The Bill – Computers for Police


I was watching the British police drama show The Bill [1] and I was impressed by their use of computers.

They were analysing the evidence of a homicide and one of the tasks was to assemble a time-line of the related events. They had a projector connected to a computer which displayed the data and used what was apparently an infra-red pen (presumably similar in technology to Rusty’s infra-red pen for Wii-Mote Pong [2]) to write on the wall and the computer then performed OCR to convert it to printed text. When new evidence was discovered about the time of events they used drag and drop to move the events around to the correct time slots.

I’ve seen many horribly faked renditions of computer stuff on TV, but this seemed quite realistic. It was all technically possible, in many cases what was displayed would be quite inconvenient to fake if you didn’t have software to do it, and little touches like closing the session when the case was resolved are things that you wouldn’t bother with if faking it. The down-side to my analysis is that I had a couple of glasses of red wine so I might be more gullible than usual. ;)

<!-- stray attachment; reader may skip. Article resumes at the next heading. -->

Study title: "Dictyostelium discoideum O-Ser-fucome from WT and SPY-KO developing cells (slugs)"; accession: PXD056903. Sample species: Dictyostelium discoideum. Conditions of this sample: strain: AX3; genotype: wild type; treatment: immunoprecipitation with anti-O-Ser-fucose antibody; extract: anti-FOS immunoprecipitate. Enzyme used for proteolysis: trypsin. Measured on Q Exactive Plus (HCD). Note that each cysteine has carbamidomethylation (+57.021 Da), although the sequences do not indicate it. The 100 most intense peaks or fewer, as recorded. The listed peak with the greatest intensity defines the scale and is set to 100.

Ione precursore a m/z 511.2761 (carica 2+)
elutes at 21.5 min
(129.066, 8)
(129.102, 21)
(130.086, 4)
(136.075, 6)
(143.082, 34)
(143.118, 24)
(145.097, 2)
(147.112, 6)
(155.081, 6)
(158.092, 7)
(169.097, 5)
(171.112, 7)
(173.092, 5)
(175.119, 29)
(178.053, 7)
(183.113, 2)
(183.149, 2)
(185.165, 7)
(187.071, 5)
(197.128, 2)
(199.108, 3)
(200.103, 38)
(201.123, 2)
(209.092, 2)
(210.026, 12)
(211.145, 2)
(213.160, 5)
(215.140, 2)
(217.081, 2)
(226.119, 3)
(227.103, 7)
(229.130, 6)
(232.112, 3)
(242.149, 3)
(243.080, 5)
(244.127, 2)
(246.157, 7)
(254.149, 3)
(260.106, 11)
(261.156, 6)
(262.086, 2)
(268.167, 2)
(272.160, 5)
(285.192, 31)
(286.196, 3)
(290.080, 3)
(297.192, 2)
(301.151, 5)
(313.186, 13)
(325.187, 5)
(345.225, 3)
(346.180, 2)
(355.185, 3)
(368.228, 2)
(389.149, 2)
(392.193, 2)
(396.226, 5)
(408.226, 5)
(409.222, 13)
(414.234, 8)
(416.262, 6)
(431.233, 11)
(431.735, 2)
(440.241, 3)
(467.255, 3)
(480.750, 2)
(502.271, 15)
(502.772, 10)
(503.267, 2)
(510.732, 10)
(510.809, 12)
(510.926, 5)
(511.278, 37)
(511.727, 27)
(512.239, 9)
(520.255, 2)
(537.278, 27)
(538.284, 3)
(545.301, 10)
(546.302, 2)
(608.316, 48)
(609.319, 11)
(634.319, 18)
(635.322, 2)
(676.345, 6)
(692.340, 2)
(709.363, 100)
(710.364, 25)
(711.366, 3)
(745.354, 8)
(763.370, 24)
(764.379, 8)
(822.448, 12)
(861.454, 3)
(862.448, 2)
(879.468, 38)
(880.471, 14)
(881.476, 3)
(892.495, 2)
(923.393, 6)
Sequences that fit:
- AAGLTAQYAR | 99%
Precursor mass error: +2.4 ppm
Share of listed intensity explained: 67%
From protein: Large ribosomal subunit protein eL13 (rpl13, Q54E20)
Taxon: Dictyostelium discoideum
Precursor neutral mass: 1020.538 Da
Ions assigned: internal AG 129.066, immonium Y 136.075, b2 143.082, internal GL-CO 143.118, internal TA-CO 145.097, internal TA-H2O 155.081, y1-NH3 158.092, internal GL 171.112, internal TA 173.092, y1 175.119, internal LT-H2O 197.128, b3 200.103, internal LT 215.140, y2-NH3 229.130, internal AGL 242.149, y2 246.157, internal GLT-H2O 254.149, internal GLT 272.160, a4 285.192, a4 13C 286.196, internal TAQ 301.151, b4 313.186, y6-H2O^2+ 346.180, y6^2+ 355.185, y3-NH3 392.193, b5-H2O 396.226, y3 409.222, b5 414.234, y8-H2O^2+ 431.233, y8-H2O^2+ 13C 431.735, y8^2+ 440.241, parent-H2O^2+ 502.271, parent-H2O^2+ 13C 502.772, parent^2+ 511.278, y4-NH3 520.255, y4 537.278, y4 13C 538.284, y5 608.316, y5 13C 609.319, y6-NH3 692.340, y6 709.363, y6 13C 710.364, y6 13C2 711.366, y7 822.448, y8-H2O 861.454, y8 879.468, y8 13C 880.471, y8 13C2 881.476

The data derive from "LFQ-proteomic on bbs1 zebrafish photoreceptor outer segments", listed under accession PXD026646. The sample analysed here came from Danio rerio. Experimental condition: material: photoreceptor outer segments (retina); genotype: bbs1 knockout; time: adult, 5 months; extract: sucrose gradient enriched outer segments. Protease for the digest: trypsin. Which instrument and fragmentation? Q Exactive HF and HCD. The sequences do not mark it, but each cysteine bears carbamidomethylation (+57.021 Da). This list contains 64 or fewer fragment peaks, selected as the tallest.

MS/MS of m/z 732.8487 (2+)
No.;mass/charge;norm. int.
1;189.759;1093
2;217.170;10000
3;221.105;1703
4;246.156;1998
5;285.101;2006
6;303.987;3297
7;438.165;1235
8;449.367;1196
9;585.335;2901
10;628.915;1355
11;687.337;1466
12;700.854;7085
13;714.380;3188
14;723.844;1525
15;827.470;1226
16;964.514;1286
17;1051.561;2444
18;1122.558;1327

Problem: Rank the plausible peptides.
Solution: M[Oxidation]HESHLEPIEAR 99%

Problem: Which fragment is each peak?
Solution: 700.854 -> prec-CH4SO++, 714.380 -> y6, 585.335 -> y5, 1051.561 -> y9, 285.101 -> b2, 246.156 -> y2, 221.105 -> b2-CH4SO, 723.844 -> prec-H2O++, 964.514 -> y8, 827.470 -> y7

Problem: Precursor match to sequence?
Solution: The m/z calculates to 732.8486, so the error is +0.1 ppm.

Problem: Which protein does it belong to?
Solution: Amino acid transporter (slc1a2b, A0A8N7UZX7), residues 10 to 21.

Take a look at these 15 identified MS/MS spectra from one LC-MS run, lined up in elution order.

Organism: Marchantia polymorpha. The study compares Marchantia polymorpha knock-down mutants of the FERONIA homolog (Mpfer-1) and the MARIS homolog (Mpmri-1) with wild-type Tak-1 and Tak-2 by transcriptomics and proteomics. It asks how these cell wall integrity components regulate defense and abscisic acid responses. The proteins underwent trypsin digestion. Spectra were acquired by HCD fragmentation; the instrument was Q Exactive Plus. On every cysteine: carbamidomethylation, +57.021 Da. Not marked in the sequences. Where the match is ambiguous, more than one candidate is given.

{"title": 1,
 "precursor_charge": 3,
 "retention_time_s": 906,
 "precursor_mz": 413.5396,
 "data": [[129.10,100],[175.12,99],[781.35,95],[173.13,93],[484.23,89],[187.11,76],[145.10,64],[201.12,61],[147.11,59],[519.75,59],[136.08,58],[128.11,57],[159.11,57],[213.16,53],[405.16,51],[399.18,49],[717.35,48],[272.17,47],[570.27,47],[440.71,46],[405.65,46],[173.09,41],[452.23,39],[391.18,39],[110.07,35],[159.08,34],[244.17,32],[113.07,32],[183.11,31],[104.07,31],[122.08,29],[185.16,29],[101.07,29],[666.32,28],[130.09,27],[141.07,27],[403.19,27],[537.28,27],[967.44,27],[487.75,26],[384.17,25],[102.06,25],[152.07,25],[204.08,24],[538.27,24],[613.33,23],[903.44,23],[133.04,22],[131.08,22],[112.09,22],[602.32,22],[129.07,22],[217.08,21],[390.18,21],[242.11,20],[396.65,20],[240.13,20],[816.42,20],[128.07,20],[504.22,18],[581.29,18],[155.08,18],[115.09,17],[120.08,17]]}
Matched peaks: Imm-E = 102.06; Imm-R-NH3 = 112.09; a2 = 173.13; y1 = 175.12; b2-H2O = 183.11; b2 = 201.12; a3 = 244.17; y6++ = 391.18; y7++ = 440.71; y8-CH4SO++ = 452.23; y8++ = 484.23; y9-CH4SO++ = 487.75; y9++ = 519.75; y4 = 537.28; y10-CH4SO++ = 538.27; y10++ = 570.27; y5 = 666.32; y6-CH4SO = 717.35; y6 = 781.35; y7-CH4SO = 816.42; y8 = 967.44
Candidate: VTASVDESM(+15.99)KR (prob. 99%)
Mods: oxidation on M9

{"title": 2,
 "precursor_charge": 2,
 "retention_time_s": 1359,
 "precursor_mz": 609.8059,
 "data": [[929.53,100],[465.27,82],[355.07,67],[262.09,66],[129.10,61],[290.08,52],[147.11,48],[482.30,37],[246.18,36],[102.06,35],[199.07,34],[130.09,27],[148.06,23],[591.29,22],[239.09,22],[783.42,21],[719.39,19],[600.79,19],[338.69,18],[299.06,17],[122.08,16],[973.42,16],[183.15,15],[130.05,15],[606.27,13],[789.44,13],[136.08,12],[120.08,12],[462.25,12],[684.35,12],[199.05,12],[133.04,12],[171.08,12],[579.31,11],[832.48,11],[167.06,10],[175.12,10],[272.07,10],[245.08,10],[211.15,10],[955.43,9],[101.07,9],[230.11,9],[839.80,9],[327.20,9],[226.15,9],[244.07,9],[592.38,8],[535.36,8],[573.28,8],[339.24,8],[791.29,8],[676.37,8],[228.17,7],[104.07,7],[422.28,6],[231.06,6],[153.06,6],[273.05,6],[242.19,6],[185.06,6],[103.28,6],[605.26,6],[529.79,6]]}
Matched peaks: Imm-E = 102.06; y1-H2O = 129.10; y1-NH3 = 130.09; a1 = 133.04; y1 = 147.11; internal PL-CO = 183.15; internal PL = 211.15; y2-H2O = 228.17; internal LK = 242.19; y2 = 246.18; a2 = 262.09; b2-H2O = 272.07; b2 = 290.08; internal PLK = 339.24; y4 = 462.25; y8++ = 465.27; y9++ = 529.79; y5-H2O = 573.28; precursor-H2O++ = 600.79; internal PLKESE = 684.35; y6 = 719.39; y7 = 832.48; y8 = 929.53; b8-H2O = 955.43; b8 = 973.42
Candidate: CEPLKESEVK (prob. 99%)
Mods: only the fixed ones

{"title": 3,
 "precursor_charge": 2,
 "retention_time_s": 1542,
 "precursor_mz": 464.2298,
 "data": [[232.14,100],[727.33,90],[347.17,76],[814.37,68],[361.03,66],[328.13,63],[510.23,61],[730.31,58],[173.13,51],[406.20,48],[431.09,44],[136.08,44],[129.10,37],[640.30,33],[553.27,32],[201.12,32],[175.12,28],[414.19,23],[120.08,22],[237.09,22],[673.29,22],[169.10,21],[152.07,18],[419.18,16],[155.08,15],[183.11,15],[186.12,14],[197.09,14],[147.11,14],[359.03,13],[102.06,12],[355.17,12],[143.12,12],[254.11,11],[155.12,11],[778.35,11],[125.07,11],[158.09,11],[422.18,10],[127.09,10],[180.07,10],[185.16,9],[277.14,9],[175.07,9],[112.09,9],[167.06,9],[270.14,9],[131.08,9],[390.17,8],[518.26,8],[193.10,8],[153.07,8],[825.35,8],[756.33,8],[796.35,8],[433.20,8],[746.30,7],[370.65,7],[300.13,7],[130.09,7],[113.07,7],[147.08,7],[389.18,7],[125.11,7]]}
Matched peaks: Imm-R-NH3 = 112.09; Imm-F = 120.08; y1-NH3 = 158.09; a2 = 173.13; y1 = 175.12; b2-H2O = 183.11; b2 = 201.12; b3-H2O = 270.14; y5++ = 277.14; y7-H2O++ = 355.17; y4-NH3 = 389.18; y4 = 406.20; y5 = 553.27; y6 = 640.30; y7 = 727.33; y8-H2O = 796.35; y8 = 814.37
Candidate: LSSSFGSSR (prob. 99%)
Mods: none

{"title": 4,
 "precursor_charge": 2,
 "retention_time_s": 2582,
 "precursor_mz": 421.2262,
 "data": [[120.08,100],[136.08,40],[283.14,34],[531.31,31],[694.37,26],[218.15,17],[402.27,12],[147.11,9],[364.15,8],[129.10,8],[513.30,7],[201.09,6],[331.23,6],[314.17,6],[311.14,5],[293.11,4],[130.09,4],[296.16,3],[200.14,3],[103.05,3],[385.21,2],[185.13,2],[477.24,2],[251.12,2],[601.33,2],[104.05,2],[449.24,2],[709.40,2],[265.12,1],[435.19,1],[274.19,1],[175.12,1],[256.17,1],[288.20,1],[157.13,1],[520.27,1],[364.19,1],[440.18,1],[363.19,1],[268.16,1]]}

Some years ago I swore off watching The Bill after a horribly stupid episode about computer crime (teenage haxor sells copies of cracked software to computer store owner for resale to the public, then computer store owner murders him for disrespect and price-gouging). I refrained from watching for almost a decade after that. But it seems that they have redeemed themself to some degree.

I wonder whether the software they were showing is really used by law enforcement, or whether it’s designed for corporations to use in tele-conferences etc.

In the same episode they showed the recordings of two security cameras on projectors side by side for comparison, they could fast-forward them independently but they couldn’t zoom in or do other silly and impossible things.

1 thought on “The Bill – Computers for Police”

  1. etbe says:

    The above URL is interesting for it’s follow-up of this issue, the author seems to know more about The Bill than I ever will.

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